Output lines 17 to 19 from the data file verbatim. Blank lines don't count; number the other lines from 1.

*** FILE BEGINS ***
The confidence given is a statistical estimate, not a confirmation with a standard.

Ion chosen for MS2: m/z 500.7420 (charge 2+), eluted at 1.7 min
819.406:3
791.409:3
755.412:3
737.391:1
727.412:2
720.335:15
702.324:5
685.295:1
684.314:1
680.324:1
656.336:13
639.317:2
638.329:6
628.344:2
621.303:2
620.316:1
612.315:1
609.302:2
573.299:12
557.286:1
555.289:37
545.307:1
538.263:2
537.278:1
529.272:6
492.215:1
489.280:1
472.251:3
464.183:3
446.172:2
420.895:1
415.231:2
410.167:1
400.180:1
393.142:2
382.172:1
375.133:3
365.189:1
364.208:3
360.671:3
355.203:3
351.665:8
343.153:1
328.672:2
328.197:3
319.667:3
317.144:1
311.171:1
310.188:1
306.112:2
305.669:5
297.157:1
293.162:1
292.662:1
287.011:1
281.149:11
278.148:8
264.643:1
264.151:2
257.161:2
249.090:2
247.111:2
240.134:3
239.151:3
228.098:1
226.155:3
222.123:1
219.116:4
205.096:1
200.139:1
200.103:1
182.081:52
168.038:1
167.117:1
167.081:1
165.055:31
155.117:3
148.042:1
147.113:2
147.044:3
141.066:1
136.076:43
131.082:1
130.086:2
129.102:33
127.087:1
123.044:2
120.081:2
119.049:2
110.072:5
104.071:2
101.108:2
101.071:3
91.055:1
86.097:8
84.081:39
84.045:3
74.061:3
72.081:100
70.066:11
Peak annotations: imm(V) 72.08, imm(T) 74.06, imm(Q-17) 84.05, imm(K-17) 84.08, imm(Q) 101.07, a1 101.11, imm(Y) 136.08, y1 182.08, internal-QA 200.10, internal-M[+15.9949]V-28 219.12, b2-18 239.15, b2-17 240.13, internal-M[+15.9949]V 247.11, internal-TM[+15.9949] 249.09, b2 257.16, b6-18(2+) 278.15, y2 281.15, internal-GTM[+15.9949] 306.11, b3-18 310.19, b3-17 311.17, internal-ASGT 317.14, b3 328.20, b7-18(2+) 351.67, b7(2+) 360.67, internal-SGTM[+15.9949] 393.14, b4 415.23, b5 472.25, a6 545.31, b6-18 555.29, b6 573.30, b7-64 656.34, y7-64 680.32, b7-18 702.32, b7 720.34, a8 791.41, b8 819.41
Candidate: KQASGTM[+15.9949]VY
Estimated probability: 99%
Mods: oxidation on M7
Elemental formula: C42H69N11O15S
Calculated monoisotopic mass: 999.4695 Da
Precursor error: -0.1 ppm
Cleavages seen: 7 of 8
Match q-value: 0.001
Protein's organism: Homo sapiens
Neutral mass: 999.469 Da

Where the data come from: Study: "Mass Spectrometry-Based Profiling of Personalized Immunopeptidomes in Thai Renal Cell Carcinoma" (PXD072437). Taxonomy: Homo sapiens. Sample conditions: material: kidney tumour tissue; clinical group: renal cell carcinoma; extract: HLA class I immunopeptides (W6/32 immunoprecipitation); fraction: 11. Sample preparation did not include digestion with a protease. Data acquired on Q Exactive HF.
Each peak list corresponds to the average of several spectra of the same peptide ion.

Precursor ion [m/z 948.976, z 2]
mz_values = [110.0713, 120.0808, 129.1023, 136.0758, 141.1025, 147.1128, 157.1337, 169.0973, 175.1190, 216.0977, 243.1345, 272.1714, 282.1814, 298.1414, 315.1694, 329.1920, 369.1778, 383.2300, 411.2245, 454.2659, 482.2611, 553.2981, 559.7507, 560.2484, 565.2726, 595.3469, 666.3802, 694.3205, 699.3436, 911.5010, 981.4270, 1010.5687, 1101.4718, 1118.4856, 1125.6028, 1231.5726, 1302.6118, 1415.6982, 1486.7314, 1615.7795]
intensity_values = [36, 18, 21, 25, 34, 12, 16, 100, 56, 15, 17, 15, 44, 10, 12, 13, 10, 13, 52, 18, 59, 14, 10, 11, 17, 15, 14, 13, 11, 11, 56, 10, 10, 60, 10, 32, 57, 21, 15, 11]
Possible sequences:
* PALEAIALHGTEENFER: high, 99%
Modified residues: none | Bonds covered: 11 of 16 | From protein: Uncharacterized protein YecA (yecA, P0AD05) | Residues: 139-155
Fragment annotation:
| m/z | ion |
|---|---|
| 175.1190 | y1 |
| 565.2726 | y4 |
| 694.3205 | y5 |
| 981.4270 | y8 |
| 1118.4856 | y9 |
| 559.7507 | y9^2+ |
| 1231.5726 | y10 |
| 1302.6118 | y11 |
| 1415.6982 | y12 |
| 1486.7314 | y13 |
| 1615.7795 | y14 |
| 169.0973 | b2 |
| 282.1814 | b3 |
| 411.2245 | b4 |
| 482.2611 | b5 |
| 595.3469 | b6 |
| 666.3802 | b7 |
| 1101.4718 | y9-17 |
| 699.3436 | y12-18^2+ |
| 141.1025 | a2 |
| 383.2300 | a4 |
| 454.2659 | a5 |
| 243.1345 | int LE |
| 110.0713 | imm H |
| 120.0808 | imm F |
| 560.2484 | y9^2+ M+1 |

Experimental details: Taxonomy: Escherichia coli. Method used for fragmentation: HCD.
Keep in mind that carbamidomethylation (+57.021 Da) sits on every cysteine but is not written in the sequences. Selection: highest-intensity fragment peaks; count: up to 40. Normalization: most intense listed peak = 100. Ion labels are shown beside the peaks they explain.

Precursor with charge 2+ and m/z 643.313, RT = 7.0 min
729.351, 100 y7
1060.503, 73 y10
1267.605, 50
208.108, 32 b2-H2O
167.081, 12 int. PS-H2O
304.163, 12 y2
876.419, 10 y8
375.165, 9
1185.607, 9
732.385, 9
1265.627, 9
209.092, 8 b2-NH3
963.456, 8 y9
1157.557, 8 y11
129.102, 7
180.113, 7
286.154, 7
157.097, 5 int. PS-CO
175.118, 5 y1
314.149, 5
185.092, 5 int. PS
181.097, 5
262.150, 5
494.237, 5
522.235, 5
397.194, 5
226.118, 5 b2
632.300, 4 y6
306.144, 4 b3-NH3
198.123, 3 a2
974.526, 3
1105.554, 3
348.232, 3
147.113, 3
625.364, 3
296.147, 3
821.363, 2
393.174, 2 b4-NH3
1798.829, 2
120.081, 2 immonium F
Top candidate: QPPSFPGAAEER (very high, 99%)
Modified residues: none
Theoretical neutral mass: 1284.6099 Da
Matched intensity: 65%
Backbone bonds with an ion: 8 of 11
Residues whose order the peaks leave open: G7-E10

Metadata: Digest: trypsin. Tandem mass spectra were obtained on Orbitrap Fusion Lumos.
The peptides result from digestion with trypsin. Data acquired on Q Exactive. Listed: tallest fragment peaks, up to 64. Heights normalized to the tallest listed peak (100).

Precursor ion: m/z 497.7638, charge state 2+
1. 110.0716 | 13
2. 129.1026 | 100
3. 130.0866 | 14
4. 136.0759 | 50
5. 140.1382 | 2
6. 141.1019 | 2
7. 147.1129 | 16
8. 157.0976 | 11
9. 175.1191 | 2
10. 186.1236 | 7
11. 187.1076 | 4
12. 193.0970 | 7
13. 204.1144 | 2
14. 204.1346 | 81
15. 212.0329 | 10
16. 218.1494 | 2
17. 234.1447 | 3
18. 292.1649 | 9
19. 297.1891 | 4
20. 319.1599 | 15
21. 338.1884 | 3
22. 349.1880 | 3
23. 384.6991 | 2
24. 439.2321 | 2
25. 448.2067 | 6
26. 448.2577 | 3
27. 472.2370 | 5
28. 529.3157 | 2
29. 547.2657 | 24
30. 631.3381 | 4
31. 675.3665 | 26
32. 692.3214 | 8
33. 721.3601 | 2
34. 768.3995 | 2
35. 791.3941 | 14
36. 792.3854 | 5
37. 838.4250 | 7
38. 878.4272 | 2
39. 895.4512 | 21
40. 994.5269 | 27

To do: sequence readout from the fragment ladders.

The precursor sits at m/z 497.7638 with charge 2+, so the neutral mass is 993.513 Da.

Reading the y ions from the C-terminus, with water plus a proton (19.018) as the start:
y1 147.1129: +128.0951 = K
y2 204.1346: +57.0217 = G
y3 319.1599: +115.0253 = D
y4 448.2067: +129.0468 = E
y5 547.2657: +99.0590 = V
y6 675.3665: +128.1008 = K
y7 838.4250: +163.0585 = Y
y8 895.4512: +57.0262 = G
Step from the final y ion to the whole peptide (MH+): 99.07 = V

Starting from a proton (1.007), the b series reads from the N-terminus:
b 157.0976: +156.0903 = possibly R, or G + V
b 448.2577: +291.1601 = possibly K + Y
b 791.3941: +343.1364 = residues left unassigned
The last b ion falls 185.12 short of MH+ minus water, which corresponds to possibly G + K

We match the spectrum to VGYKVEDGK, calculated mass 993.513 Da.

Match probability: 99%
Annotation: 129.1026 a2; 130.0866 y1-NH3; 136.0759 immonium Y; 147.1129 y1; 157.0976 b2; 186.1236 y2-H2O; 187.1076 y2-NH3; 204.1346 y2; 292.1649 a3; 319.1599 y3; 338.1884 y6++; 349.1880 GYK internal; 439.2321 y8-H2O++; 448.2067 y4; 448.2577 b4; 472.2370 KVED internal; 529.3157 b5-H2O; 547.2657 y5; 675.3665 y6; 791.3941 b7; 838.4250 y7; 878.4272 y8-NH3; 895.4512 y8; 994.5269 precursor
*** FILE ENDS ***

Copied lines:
621.303:2
620.316:1
612.315:1